WashU team to study virus transmission, human-wildlife interaction

A Washington University in St. Louis team will model viral transmission dynamics among red colobus monkeys and their human neighbors near Kibale National Park, Uganda. The collaboration got its start with support from Arts & Sciences under its Incubator for Transdisciplinary Futures research cluster, “The Human-Wildlife Interface.”

Red colobus monkeys can’t seem to get a break. Since 2007, when anthropologist Krista Milich at Washington University in St. Louis established her project at Kibale National Park in Uganda, she has watched their numbers decline. Red colobus are now considered the most threatened group of African monkeys.

Krista Milich

According to the IUCN Red List of Threatened Species, every form of red colobus monkey is threatened with extinction. “Kibale has the largest, most viable population of this red colobus species,” said Milich, an assistant professor of biological anthropology in Arts & Sciences. “There are very few living outside of that protected area.”

The monkeys face many pressures, with habitat degradation chief among them. But red colobus are also vulnerable to viruses, including those that spread from animal to animal, and even from humans to other animals.

Milich and her Washington University colleagues Michael Landis, an assistant professor of biology in Arts & Sciences, and David Wang, a professor of microbiology and of pathology and immunology at the School of Medicine, recently won a five-year grant from the National Institutes of Health (NIH) to model viral transmission dynamics among red colobus monkeys and their human neighbors near Kibale National Park. The team received $540,000 for the first year of their five-year project; the total project budget exceeds $2.5 million. Innocent Rwego, a senior lecturer of veterinary medicine at Makerere University in Uganda — a WashU McDonnell International Scholars Academy partner — is a partner on this effort.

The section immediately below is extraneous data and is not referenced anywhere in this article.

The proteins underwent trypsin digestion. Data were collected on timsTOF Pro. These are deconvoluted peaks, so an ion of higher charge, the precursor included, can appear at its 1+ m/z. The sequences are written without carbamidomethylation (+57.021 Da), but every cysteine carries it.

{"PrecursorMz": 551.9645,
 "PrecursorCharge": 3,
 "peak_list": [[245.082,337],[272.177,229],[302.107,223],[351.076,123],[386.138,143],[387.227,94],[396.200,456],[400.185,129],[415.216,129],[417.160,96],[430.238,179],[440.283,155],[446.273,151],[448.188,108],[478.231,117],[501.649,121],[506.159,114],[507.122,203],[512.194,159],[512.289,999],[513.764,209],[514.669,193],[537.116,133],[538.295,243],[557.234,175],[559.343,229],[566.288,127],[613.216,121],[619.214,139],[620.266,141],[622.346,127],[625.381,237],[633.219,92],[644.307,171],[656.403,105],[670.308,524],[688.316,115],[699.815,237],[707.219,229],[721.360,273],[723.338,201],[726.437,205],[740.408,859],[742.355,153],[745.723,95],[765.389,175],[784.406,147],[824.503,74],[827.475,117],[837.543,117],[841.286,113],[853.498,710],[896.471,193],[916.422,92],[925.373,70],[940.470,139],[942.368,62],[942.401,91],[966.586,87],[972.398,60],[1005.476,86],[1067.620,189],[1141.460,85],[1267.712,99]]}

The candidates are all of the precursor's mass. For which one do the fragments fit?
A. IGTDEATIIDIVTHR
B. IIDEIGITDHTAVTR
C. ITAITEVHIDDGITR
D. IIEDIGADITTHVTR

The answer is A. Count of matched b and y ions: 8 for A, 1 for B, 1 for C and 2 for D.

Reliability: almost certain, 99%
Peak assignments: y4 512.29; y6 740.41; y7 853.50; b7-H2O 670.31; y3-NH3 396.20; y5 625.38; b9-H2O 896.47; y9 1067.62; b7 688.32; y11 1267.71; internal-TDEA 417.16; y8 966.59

The NIH award represents some of the first external funding for a team that came together in 2022 as part of the Incubator for Transdisciplinary Futures, a signature initiative of the Arts & Sciences strategic plan. Their research cluster, “The Human-Wildlife Interface,” is focused on identifying the scenarios likely to promote infectious diseases within and between many different types of animal species, including but not limited to interactions between red colobus monkeys and humans.

The new work will tap into Milich’s existing, long-running research program at Kibale, under which members of her project team follow and observe troops of red colobus monkeys living in areas of the forest with different degrees of human-caused disturbance.

Michael Landis

With the funding from NIH, team members will expand their work to include conducting interviews with people living along the boundary of the park with varying exposure risks for zoonotic diseases. The researchers plan to analyze samples from adults and children and from individually identifiable red colobus monkeys to determine if they carry any viruses and learn about how these viruses are related. The samples will be biologically inactivated and analyzed using appropriate biosafety precautions. The scientists also plan to analyze these samples for SARS-CoV-2 to determine if people have transmitted this particular virus to red colobus monkeys.

“What makes this study different is that it will allow us to understand virus populations in the wild in natural settings,” Wang said. “Colobus monkey troops are somewhat independent, but they have varying degrees of interactions with other animals and humans. The ones deep in the forest, we think they’re more isolated. But maybe they interact with a lot more animals, whatever’s out there.”

“We’ll develop a new modeling framework to reconstruct the spread of the viruses using their genomes,” Landis said. “And we can use those tools to pinpoint when and where new infections happened from the location and behavior of the monkeys. A big hope is to learn how individual actions promote or prevent pathogen outbreaks in an ecosystem.”

Many infectious diseases that now threaten humans originated among wildlife, yet we know relatively little about wildlife transmission dynamics and ways to prevent spillover events, Milich said. This project will establish a new epidemiological research framework that could be applied to other ecosystems where humans and wildlife are in close contact.

But on a personal level, she feels very committed to protecting these special primates.

“Colobus monkeys are known to carry pathogens that could be concerning,” Milich said. “They are also endangered species that we should care about in their own right, outside of their potential as a reservoir for disease.”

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